In 1991 Sega entered the handheld marked with its Game Gear console to
compete with Nintendo's popular Game Boy. The hardware was pretty much a
direct copy of Sega's 8-bit Master System technology which was just
dramatically reduced in size to fit the handheld case. There was also an
adapter called Master Gear which enabled you to play SMS games on your GG.
The only real difference between the Master System and the Game Gear is that
the GG has a color palette of 4096 compared to the 256 of the SMS. This is
pretty much the only reason why the SMS can't play GG games.
Compared to Nintendo's Game Boy, Game Gear has many advanced features like a
quite big backlit color screen (3.2''), which even the original Game Boy Advance
doesn't have, and a more ergonomical case design.
But this was not enough to win the handheld battle. Nintendo's console
already had many good games available whereas GG had mostly conversions of
old SMS games with added colors. It was also more expensive that the Game
Boy due to its color screen. The battery life of the GG was also quite short
with the batteries of the time (not so much of problem nowadays as batteries
have improved) and it also took six AA sized batteries at once which was
quite a strain on the owners wallet. The machine was also more fragile that
the Game Boy and many of the machines that you can see for sale today have
scratches on their screen and sound problems especially when using
Text by Taneli Lukka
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Coolest thing with the GG was that you could watch analog TV with the adapter kit. Great all crowding round the 3.2" screen in the garden.
The other problem was games - just not enough and much more expensive than SMS or GB at the time. It was also cool using the SMS adapter, so you could put the SMS cartridges in!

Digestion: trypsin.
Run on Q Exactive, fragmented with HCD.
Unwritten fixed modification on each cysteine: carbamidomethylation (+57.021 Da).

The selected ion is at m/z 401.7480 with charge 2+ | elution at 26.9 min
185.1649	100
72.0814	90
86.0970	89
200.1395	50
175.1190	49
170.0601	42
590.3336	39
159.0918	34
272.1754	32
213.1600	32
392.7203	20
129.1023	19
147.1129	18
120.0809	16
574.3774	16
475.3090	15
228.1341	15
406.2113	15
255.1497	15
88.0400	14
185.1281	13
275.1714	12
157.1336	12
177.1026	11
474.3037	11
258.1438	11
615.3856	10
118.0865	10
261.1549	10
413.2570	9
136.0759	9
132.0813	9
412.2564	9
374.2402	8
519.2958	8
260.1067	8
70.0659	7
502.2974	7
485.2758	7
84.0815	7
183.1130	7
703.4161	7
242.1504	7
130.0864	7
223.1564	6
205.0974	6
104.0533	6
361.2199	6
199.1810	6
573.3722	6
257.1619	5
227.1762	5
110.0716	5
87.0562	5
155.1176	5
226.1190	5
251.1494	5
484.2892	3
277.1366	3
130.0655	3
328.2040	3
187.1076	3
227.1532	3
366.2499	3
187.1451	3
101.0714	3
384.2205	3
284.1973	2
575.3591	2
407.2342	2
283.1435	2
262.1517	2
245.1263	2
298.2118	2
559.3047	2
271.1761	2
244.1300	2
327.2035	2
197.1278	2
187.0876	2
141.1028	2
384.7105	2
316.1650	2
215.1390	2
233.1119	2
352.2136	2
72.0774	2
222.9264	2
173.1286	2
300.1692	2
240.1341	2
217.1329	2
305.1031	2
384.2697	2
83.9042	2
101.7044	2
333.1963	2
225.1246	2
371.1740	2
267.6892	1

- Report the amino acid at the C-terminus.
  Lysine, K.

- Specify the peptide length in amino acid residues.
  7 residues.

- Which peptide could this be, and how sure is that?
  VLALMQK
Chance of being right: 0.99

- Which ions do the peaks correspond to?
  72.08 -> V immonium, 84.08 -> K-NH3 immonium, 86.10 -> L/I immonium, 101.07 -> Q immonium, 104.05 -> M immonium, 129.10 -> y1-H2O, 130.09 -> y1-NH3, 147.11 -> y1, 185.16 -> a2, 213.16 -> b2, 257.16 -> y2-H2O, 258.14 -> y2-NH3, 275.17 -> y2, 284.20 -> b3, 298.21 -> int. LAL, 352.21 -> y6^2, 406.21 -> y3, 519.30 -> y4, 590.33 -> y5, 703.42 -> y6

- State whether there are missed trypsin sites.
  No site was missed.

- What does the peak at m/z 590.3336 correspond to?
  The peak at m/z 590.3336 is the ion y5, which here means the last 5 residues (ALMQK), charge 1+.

Originally 149 GBP, but mine still works, sadly UK TV is now digital, so the adapter isn''t able to work. If only I could get it to pick up FM radio!
Even now, it still works, and with rechargables, I get a few hours per play.
Thursday 4th April 2013
Kevin (Manchester, UK)
I have a gamegear. I am not suprised that the Nintendo gameboy was more popular, it was cheaper and had better battery life - I am lucky if I get two hours out of my gamegear! The screen is not fantastic, it does blur a lot. But still, I think it was years ahead of its time, Nintendo did not make a colour portable until the GB colour in '97/'98 and did not make a backlit portable until the GBA SP in '03!
In answer to Michael Tesh's problem: I could not get my gamegear to have sound from the speaker, eventually I opened it up and found that the wires to the speaker were broken - I soldered them back onto the speaker and it was fine. Some people have had more serious problems with the capacitors on sound circitury, though.
Wednesday 11th January 2006
The Sega Game Gear's price in 1993 was 19.995 Pesetas, or 119 Euros with the Columns game.
The errors you got are caused by a worn cartridge slot, because is impossible to change it, you can insert the cartridge with care and let the cartridge top as flat as posible with the console top (whatever if the game isn't fully insertet) if don't run you can move it A BIT up or down with the machine off. Eventually you get the game working fine, and then you can got the practice to plug OK te game at the 1st attempt.
Thursday 8th December 2005
Jaume de la Vega (Spain)
October 1990 (Japan), 1991 (U.S.A./Europe)
END OF PRODUCTION
BUILT IN GAMES
8-way d-pad + 2 buttons + Start
160x144, 64 sprites max. (8x8 or 8x16 pixels)
4096 palette, 64 on screen
Texas Instruments SN76496 DCSG, 4 channel (3 tone channels, 1 white noise channel), built-in mono speaker, stereo headphone output
SIZE / WEIGHT
around one pound
Cartridge, headphone jack, power adapter, EXT port
BUILT IN MEDIA
6x AA batteries, 9v DC power adapter
Master Gear (Master System Adapter), TV Tuner, Screen Magnifier
Game Gear + Columns game : $149.99 (U.S.A. 1991), 119 (Spain, 1992)